Within seconds I have caught him, finally abandoning my four-wheeled contraption and sprinting the last three or four feet to grab his shoulder and whip him around to face me. For a moment he will not make eye contact, his entire body still straining toward his aborted destination, his visual target clearly not his mother’s face. I say his name again, loudly and with force behind it, and he finally regards me, sees the look on my face, cups my cheeks, and pulls me toward him. He kisses me rapidly over and over, five, six, seven times, conducting his penance, admitting his contrition. He turns and seats himself in the waiting stroller, and as I secure the straps he again pulls me by the shirt and kisses me, looks me straight in the eye for one final apology, then points in the direction of Wiggles World.

I maneuver between two thoughts; that perhaps this is the second time in my son’s life he has pointed without the antecedent of a command, and that I almost lost my firstborn over a carbohydrate, a food group his mother tries often and unsuccessfully to avoid. I tell him we’ll get the damn pretzel, make certain his straps are secured together with military precision, and turn towards the Big Red Car. I can feel my fight or flight response dissipate, my heart rate return to some semblance of normalcy, and my eyes begin to well. I could have lost him today, my child who cannot say his name but would have certainly navigated his way to the precise location he coveted without assistance, only to be bewildered at the conclusion of his journey that his mother was not there to liberate his chosen food item for him. I am struck by the idea that I believe I should have known instantly he was missing, felt the air cleave between us at his absence. I almost cannot believe it actually happened.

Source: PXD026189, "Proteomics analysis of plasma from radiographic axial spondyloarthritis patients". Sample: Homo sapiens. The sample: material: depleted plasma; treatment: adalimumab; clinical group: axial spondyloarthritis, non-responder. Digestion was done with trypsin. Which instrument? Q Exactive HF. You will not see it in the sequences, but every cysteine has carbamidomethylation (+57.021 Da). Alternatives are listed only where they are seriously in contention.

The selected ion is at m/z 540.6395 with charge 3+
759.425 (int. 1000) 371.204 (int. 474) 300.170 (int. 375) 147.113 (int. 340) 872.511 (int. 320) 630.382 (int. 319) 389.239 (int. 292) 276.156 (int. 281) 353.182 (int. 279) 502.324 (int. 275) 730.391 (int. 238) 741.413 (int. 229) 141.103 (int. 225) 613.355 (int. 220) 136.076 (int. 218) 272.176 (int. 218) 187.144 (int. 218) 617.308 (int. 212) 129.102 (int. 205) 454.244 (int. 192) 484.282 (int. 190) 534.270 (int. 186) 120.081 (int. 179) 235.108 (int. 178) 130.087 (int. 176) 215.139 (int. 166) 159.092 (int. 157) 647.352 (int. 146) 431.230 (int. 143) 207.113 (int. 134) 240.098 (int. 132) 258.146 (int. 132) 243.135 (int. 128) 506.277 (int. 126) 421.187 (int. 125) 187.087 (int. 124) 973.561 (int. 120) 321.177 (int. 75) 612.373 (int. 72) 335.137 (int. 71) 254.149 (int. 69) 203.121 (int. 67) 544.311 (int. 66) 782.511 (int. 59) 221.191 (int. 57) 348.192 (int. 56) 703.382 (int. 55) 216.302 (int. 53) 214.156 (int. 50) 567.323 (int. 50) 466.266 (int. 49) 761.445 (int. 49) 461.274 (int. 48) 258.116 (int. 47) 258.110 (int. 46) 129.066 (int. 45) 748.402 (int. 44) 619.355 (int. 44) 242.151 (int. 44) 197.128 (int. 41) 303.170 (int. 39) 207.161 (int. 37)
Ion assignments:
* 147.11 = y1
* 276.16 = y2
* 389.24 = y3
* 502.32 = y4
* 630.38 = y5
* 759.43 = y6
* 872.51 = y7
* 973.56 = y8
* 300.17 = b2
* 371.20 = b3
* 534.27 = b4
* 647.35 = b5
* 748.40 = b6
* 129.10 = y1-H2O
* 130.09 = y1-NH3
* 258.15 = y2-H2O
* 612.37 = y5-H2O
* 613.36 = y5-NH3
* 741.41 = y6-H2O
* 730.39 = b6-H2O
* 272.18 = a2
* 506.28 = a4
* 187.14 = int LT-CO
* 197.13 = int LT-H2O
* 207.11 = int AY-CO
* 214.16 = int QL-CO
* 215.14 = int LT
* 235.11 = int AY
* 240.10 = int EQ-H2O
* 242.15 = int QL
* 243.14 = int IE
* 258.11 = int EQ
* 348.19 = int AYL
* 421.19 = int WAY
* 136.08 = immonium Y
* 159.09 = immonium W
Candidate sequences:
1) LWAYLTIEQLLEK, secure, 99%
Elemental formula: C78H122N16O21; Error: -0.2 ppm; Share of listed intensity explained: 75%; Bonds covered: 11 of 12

In seven years, Justin has never attempted to escape from me, nor was he doing so now. The proper term for this event is called “eloping”, a romantic, wistful word hideously paired with an unimaginable terror. His need for proximity to me has always been a great comfort, eradicated the worry he might go missing. I know several parents whose offspring will do anything to evade their homes and caregivers, children who have been found wandering highways, roof tops, trees, and even neighbors’ homes. I have always been grateful Justin has chosen to remain near, has demonstrated no desire to elude those who care for him. He is one-third of his way through childhood, and it is the first time he has ever attempted this to such a degree. I am well aware it could have been his last.

I understand I have been given a gift, a second chance. I know my heart cannot endure the recurrence of even another few moments like these, nor the specter of a lifetime of knowing he is missing, no longer safe. I disengage the lock on the stroller and we move forward, but I feel we’ve taken such a step backwards. Today, one blessing that I took for granted has been irretrievably lost, even as my son has been most joyously found.